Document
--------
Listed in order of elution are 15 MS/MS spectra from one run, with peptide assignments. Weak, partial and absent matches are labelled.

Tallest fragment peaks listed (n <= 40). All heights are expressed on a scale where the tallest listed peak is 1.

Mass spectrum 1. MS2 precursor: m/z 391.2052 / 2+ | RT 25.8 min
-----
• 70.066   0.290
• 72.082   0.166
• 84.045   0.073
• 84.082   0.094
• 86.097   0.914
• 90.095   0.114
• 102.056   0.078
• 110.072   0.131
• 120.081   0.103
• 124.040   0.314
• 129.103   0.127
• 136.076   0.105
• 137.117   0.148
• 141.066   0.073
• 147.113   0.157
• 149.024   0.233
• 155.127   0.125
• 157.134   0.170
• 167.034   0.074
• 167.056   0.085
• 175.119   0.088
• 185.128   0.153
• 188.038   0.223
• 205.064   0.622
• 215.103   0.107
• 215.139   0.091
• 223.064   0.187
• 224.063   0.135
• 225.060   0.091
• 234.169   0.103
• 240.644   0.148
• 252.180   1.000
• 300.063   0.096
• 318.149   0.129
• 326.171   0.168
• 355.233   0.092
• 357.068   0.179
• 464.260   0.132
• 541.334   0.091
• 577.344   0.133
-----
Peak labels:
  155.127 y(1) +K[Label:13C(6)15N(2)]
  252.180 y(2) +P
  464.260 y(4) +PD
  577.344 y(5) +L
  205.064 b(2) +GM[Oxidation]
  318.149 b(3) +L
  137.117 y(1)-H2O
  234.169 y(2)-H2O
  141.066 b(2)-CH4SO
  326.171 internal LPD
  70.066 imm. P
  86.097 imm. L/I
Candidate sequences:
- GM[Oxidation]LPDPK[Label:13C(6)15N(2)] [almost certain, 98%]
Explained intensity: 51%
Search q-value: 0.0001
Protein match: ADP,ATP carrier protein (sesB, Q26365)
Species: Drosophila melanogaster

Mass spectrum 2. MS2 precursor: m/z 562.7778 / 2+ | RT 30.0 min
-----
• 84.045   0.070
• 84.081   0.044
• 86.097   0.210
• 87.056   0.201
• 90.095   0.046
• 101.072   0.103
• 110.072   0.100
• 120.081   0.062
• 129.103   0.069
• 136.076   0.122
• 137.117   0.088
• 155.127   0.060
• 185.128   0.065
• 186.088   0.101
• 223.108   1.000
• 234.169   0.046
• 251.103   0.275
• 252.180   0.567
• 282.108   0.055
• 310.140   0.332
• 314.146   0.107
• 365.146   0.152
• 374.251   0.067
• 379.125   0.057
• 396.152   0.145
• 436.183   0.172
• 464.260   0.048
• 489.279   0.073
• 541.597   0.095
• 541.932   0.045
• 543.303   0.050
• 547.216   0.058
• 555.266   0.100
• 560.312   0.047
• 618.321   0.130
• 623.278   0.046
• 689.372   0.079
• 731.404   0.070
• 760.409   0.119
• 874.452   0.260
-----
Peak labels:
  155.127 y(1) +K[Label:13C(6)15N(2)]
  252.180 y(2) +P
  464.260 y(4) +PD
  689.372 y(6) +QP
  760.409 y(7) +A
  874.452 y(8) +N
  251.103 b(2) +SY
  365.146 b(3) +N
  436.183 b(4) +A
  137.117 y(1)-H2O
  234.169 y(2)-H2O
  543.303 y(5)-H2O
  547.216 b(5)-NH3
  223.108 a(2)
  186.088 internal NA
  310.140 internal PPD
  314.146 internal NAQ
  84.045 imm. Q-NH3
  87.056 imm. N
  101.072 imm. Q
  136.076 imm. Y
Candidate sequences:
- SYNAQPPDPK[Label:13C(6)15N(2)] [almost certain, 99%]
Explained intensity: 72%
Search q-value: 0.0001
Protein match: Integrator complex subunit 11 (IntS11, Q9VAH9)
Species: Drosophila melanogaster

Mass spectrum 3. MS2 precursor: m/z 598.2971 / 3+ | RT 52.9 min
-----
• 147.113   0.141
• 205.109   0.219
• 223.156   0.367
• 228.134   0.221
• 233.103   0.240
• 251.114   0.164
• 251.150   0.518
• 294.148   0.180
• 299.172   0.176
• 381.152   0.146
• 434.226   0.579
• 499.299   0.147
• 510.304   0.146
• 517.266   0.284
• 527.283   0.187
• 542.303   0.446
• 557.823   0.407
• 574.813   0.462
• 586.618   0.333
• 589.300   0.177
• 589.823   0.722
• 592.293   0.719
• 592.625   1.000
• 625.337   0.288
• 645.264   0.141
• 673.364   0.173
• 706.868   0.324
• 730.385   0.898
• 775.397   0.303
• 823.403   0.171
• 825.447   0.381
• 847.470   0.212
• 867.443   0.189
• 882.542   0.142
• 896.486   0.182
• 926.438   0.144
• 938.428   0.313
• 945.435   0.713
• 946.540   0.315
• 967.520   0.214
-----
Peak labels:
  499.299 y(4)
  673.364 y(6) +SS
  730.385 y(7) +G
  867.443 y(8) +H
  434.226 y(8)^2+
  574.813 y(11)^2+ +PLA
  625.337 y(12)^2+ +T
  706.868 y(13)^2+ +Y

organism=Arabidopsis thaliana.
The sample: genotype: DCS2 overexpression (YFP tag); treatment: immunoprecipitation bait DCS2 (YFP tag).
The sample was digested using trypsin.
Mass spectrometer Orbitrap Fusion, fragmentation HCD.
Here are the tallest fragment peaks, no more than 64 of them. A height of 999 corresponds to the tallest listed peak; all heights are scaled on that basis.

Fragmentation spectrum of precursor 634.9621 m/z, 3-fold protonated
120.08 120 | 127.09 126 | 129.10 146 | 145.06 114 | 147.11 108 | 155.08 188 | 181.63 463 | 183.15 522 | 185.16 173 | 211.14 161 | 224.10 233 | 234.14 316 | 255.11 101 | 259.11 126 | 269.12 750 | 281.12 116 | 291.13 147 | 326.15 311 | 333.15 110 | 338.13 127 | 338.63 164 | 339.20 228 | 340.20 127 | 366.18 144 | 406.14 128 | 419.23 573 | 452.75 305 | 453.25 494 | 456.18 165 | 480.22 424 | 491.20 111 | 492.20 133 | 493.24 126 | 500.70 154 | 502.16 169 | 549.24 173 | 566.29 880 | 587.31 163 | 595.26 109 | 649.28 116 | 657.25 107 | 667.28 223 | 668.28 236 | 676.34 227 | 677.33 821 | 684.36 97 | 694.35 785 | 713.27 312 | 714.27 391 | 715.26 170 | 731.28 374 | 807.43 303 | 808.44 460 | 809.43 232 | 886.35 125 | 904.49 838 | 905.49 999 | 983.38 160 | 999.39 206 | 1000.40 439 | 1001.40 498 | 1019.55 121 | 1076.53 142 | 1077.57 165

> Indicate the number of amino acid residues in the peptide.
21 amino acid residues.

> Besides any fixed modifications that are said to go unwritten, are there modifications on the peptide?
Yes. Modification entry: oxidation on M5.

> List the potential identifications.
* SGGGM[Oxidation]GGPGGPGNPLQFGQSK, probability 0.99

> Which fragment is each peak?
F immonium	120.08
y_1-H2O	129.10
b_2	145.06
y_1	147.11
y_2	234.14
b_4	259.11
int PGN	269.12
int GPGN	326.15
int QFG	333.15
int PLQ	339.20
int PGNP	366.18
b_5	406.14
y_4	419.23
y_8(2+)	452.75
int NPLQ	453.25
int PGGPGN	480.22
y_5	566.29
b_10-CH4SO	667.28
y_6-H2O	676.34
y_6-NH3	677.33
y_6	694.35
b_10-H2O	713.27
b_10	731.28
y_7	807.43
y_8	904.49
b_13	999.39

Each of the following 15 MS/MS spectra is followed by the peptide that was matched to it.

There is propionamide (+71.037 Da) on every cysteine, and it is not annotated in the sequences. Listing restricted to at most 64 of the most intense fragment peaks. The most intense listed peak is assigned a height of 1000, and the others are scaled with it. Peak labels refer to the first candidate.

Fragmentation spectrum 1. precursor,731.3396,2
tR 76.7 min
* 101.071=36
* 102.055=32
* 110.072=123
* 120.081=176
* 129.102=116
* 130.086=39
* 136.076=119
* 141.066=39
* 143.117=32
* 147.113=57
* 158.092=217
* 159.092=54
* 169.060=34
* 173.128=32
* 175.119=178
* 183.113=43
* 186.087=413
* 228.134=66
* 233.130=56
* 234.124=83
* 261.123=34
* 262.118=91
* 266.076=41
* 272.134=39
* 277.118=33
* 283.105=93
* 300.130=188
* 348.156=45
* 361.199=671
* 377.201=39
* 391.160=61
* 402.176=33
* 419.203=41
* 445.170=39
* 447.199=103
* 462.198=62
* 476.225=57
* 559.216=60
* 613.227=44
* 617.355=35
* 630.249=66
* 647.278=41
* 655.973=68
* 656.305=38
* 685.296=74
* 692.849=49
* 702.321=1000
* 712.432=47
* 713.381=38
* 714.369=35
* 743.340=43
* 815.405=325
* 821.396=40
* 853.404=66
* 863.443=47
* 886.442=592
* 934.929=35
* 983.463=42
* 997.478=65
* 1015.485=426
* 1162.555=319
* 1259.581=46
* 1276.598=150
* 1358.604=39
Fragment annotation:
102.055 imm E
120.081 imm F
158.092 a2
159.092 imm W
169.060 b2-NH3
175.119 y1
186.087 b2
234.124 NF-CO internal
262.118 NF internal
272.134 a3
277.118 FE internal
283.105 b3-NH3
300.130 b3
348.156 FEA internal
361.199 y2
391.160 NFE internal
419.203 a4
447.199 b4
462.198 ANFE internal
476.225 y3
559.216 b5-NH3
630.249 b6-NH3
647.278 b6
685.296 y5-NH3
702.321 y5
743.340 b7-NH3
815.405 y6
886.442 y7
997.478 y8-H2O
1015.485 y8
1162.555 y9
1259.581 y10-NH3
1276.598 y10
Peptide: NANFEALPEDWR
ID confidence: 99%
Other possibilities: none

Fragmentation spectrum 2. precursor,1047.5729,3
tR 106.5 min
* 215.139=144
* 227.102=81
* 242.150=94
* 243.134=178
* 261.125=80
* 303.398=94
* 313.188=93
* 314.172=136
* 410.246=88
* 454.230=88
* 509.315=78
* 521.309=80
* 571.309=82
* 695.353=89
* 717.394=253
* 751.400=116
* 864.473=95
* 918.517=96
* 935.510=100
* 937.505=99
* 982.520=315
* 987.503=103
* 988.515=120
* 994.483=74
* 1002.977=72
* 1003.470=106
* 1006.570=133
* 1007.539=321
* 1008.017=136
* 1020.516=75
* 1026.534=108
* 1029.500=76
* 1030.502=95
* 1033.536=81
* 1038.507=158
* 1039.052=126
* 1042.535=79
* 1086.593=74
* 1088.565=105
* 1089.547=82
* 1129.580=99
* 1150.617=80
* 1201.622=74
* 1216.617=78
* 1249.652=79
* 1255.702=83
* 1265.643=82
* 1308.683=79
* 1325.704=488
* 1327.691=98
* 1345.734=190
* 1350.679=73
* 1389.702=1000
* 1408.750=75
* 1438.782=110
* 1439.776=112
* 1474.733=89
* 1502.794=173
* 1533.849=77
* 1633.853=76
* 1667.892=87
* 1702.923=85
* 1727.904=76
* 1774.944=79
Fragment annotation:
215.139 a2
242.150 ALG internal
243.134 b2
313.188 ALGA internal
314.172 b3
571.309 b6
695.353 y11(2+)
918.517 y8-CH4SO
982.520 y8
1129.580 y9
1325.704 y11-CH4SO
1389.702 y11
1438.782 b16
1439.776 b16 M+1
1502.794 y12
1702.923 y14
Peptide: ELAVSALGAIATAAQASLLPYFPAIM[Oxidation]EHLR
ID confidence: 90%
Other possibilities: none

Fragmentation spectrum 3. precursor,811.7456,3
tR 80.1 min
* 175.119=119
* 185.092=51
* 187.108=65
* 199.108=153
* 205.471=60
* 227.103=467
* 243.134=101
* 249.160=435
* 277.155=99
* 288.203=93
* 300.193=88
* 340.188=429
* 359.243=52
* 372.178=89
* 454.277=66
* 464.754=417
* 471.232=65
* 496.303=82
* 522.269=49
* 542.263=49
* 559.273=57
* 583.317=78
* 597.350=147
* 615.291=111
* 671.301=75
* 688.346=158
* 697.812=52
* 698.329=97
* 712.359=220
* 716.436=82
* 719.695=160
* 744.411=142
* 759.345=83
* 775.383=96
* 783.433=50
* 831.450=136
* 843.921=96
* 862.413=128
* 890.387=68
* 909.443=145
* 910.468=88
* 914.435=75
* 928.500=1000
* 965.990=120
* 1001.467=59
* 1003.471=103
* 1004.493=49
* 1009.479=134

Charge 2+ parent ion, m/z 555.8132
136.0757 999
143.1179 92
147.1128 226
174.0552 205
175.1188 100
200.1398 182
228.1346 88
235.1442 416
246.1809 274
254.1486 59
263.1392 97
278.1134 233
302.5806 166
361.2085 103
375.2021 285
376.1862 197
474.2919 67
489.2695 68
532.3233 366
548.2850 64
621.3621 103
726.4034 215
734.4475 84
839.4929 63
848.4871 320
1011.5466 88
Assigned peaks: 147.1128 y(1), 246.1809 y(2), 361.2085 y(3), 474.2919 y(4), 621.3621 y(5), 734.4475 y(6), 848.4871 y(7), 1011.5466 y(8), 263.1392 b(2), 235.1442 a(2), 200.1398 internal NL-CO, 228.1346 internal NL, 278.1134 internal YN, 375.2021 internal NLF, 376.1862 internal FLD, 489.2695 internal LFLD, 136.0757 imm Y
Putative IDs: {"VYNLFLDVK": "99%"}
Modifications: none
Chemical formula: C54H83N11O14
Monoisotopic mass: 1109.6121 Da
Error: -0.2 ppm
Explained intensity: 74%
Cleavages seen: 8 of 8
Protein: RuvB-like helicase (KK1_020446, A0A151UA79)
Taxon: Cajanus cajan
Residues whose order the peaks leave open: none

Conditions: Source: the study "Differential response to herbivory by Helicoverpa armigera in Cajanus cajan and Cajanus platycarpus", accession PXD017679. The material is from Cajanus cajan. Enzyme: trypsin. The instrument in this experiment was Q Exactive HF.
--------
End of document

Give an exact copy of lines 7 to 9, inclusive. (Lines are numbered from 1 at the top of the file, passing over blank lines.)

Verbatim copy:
• 84.045   0.073
• 84.082   0.094
• 86.097   0.914